In a specific embodiment, a method of generating a semiconductor layout pattern that is representative of a semiconductor die and a plurality of target structures is disclosed. A layout pattern that is representative of a semiconductor die and that can be used to fabricate such semiconductor die is provided. A plurality of layout patterns that are representative of a plurality of target structures are integrated into the layout pattern of the die so that the target layout patterns are integrated with the die layout pattern's active regions. The target layout patterns are usable to fabricate the target structures.

In one implementation, the semiconductor die is a product device. In as specific aspect, the die layout pattern includes routing paths between features located within the die layout pattern and the target layout patterns are each integrated into the die layout pattern at locations where there is an absence of the routing paths. In a further aspect, the die layout pattern conforms to a set of layout constraint rules and the target layout patterns are integrated so as to conform to such layout constraint rules, and each target layout pattern has a particular type which must conform to a set of target rules to facilitate inspection or measurement of each fabricated target structure and the target layout patterns are integrated so as to conform to such target rules.

In a specific implementation, the target rules for each target type include a maximum spacing between each target layout pattern and a minimum spacing between each target layout pattern. Each target layout pattern is integrated so that it is at least the minimum spacing for its type to a next one of the target layout patterns having the same type and so that it is no more than the maximum spacing for its type from a next one of the target layout patterns having the same target type. In one aspect, the minimum spacing corresponds to a known process variation for fabricating the die using a particular process.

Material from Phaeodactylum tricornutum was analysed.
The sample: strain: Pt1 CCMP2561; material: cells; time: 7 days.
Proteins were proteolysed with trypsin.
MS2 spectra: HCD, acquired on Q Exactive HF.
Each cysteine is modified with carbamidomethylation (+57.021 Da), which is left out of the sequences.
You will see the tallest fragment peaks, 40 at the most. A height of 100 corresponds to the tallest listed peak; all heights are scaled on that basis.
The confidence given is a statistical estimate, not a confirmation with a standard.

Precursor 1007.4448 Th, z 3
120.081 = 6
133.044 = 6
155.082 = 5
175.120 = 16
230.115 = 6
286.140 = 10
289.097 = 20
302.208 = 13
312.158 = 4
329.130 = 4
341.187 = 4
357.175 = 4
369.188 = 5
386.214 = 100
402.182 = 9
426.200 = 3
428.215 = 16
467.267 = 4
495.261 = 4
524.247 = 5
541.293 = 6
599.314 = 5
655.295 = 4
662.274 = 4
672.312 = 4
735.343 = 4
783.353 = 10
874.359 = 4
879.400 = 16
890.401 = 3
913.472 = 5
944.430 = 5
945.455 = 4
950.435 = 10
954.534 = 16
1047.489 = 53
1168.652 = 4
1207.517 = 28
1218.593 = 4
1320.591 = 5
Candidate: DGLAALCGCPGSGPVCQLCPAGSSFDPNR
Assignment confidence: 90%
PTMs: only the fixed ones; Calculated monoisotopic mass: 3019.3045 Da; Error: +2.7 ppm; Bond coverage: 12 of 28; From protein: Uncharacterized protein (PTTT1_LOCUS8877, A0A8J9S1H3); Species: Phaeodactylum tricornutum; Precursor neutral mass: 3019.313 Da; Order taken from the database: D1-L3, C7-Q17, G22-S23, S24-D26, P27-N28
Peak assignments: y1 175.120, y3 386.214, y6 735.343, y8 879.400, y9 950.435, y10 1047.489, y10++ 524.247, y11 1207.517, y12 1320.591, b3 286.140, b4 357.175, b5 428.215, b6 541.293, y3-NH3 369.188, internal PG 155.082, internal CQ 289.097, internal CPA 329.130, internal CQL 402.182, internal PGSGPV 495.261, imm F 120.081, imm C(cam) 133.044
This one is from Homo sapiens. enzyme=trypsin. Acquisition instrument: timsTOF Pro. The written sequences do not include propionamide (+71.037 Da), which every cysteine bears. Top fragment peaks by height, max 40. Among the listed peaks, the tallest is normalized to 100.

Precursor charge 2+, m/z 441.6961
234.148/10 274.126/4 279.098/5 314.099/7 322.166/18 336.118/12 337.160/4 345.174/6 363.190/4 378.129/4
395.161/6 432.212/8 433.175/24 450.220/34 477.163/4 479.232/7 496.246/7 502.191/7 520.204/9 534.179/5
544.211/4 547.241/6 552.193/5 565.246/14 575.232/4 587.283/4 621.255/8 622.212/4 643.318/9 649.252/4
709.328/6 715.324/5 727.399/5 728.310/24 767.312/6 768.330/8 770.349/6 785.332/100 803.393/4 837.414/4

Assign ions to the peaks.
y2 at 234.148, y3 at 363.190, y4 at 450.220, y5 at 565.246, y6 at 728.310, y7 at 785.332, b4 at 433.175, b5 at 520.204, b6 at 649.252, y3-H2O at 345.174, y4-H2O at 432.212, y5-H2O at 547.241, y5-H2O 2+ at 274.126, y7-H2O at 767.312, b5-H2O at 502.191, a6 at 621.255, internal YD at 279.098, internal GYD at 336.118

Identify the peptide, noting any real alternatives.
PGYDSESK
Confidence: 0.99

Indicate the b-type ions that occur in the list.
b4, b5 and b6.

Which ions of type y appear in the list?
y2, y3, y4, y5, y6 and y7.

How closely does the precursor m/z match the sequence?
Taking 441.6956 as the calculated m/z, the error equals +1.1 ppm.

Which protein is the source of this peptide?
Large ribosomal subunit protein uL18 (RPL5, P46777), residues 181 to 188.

In one example, at least one of the target types is an overlay type and the target rules for each target layout pattern having the overlay type require that such overlay type target layout pattern be integrated within a first layer and a second subsequent layer so as to have a same center of symmetry.

In another embodiment, the layout constraint rules include feature size constraints and feature pitch requirements, and the target layout patterns are integrated so as to conform to the feature size constraints and the feature pitch constraints. In another aspect, the layout constraint rules include a spacing size and aspect ratio constraint based on each available space within the die pattern, and each target layout pattern is sized to conform to at least one of the available space's size and aspect ratio constraint for integration of such each target in such available space. In one implementation, the target layout patterns are selected from a library of standard target layout patterns which conform to any combination or portion of the layout constraint rules and the target rules.